Apple has warned that the Mac OS X operating system contains 13 security flaws, some of them highly serious. The company issued a cumulative patch for the bugs on Wednesday.
The impact of the flaws includes remote code execution, security bypass, spoofing, cross site scripting, denial of service and other effects, according to Apple. Some of the flaws can be exploited from the Internet.
The most serious of the flaws could allow an attacker to remotely execute malicious code, effectively taking over the system. These include flaws in CoreFoundation, curl, and two bugs in the Safari browser.
Other flaws could allow the downgrading of SSL connections to an earlier, less secure SSL version - known as a protocol downgrade attack; privilege escalation by local users; a cross-site scripting flaw in Apache; and the ability to forge syslog entries.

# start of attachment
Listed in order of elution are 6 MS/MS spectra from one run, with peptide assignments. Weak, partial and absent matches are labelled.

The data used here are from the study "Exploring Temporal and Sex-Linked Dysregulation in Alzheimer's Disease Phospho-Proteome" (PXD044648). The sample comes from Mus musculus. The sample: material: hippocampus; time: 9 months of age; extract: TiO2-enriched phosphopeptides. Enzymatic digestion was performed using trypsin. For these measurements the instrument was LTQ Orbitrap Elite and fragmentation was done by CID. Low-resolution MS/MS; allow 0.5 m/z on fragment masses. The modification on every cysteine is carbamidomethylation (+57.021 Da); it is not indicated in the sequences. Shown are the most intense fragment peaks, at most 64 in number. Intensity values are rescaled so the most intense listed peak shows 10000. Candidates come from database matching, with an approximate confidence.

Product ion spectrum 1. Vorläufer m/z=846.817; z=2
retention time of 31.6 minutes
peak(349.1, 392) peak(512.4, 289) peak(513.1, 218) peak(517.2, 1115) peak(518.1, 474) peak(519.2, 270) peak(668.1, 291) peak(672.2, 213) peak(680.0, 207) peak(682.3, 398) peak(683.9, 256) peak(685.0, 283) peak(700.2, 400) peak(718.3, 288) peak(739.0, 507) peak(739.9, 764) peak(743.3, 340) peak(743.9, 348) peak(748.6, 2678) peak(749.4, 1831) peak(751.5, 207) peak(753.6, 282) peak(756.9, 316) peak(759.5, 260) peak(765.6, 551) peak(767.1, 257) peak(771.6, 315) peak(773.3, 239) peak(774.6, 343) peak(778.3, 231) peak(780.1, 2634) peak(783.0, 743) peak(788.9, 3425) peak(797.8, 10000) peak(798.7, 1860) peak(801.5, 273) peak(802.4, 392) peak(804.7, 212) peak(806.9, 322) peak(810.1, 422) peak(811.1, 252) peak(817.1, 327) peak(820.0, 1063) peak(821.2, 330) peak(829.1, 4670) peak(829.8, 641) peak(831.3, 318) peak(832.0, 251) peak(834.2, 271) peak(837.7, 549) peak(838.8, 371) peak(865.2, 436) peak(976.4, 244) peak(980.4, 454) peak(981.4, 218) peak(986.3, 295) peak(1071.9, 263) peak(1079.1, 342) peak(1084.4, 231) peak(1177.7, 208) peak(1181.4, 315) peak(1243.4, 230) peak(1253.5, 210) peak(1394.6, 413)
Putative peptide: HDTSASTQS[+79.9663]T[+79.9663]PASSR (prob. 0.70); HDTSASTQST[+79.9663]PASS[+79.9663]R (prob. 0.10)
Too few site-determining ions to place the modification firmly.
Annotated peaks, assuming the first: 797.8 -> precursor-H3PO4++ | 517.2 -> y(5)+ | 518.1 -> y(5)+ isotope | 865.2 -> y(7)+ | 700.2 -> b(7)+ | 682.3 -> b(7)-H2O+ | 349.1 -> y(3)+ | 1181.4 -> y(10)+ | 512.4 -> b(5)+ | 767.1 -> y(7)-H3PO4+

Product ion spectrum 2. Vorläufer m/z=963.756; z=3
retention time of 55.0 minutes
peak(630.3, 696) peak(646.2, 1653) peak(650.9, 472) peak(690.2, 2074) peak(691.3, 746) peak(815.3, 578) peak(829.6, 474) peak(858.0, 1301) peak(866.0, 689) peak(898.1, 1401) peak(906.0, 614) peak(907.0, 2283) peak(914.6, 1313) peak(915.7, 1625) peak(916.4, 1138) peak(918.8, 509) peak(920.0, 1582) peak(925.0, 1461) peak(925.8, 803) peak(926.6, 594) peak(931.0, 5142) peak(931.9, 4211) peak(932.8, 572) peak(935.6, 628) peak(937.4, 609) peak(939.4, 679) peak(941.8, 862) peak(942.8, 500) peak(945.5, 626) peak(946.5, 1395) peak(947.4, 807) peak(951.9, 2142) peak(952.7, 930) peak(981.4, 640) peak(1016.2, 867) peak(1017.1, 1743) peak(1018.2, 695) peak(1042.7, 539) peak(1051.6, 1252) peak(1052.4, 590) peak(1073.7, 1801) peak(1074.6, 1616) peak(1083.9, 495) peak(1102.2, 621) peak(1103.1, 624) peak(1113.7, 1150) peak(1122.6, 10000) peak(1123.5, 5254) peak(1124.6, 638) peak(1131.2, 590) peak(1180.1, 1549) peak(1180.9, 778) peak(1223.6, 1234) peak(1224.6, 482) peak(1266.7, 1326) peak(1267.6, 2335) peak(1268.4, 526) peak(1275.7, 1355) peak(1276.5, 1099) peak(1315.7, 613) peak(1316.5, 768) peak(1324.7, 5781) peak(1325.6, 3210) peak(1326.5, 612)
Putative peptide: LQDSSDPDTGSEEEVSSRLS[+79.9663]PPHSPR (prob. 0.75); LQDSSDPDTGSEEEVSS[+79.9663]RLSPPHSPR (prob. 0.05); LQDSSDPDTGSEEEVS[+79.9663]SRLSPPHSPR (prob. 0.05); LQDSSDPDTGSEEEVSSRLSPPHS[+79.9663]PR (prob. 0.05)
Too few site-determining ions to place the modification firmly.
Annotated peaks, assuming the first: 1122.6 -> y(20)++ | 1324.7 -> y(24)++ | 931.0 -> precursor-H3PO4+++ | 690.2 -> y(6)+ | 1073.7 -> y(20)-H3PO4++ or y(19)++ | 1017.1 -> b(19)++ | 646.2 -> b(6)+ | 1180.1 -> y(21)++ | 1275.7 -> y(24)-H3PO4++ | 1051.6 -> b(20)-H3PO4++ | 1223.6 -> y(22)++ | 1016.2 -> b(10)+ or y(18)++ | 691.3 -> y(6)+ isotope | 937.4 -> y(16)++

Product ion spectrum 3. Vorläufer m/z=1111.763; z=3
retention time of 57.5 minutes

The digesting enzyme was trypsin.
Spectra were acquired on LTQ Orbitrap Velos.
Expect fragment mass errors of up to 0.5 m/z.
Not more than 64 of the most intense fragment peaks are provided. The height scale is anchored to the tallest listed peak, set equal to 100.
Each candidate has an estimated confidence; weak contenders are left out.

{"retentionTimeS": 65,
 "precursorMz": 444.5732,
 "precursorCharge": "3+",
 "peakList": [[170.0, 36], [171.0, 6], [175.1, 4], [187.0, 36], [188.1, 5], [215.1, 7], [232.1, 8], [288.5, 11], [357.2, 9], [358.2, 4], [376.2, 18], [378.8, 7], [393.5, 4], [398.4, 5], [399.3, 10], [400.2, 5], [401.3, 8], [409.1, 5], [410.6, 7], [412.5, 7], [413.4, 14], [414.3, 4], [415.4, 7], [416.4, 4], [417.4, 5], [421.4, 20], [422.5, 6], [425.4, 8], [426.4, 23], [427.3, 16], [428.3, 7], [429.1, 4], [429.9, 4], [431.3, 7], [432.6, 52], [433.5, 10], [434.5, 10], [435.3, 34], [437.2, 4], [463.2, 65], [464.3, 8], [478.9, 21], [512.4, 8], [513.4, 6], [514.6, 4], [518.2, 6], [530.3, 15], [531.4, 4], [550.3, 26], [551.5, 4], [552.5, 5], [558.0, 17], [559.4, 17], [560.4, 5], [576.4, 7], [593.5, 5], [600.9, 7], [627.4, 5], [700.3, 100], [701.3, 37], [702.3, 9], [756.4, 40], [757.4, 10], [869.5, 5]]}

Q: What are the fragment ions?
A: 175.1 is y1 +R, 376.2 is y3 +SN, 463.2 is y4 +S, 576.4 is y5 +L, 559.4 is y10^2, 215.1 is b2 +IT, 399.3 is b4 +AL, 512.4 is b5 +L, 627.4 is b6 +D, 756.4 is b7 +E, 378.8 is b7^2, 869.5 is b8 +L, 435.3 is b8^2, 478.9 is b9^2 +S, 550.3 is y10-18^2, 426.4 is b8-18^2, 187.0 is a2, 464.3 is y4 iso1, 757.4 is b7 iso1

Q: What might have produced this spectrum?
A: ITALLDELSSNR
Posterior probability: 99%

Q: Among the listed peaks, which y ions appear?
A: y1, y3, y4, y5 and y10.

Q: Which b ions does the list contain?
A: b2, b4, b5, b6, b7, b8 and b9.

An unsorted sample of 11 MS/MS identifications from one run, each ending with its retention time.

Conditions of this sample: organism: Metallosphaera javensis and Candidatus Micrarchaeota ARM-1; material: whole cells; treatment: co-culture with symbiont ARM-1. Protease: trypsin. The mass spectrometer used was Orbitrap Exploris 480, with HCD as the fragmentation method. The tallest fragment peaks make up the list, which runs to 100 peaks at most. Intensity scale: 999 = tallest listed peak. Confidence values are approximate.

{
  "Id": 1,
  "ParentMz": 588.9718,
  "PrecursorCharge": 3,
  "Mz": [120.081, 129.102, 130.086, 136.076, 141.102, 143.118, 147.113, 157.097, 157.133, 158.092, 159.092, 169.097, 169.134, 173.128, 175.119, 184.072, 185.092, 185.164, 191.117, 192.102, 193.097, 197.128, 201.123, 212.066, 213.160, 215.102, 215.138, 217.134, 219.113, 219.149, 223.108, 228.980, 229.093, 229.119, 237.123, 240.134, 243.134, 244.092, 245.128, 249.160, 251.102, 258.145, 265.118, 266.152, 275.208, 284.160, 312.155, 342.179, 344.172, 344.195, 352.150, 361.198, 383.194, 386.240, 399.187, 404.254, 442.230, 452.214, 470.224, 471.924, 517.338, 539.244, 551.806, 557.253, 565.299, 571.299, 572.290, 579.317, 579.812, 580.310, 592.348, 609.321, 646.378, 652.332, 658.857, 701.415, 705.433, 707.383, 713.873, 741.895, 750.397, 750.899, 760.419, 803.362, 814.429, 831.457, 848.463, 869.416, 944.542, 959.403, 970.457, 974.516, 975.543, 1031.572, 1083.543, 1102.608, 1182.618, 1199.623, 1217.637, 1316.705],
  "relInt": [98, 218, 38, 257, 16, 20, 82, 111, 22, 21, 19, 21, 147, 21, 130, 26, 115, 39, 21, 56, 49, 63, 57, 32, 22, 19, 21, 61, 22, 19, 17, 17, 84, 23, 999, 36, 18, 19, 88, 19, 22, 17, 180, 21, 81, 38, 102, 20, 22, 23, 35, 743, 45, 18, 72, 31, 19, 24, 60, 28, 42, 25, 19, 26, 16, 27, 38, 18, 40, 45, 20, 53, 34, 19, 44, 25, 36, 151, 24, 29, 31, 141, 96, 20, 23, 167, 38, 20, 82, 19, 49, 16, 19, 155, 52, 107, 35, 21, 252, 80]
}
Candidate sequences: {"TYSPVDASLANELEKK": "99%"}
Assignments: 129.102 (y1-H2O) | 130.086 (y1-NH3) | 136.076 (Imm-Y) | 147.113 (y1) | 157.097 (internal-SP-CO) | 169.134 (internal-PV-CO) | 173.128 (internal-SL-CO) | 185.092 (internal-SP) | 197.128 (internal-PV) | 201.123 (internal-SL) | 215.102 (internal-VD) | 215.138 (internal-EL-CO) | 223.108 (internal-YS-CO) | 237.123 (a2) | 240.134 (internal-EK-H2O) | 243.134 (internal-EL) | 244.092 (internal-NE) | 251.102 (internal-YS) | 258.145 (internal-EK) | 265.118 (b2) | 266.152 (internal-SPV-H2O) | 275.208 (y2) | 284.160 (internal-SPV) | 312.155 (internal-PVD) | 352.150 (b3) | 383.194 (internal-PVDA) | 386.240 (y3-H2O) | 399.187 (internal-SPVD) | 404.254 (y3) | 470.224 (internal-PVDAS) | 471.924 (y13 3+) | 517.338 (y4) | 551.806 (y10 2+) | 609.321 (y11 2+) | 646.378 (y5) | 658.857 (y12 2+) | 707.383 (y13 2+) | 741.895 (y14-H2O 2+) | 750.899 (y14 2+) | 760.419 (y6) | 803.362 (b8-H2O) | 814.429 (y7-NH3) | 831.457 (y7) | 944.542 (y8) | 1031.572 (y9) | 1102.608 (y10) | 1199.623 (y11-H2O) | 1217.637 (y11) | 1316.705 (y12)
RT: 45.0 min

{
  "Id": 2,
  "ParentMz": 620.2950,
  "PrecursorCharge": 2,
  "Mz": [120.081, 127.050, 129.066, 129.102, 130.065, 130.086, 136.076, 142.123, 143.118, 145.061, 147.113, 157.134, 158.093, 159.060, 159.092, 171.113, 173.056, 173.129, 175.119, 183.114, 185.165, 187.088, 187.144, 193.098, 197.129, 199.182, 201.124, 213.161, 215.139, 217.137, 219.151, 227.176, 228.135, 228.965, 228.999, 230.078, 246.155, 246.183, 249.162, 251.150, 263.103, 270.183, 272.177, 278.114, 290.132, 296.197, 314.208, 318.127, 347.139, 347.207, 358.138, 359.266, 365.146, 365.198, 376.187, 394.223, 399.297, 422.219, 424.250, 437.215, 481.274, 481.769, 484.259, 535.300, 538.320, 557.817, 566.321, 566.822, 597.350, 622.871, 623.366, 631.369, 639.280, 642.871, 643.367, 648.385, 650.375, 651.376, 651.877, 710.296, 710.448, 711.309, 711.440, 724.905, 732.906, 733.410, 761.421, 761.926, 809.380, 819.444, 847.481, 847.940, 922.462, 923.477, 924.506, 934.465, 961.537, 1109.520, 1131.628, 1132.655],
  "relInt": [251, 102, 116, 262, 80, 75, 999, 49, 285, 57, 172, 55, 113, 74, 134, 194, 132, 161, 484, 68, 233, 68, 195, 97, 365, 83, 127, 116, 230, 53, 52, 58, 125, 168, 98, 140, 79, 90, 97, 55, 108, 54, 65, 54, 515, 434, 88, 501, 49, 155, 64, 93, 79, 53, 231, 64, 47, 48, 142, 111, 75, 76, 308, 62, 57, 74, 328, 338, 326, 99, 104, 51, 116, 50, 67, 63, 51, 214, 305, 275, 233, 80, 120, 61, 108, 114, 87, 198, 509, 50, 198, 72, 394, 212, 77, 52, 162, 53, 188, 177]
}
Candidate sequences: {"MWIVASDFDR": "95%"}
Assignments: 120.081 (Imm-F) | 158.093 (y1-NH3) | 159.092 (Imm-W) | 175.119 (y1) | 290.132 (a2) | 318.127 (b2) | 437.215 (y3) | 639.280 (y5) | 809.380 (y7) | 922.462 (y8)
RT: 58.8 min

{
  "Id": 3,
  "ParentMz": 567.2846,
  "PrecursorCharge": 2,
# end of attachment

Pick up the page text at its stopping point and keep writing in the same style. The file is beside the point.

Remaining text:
Security experts say Apple's security practices have improved, but are still at pains to make it clear that Mac OS X isn't as secure as people might think. The SANS Institute last week highlighted Mac security flaws in its list of top 20 security issues, partly in order to give users a wake-up call, according to the organisation.
"Although Mac OS X has security features implemented out of the box such as built-in personal firewall, un-necessary services turned off by default and easy ways to increase the OS security, the user still faces many vulnerabilities," SANS said in the report.
SANS noted that vulnerabilities continue to crop up regularly in Safari. "in certain cases exploit code has also been posted publicly," the group said.
Apple's way of releasing updates cumulatively doesn't make things easier for system administrators, SANS said. "Apple frequently issues Mac OS X cumulative security updates that tend to include fixes for a large number of vulnerabilities with risk ratings ranging from critical to low. This complicates the tracking of vulnerabilities for this OS," SANS' report said.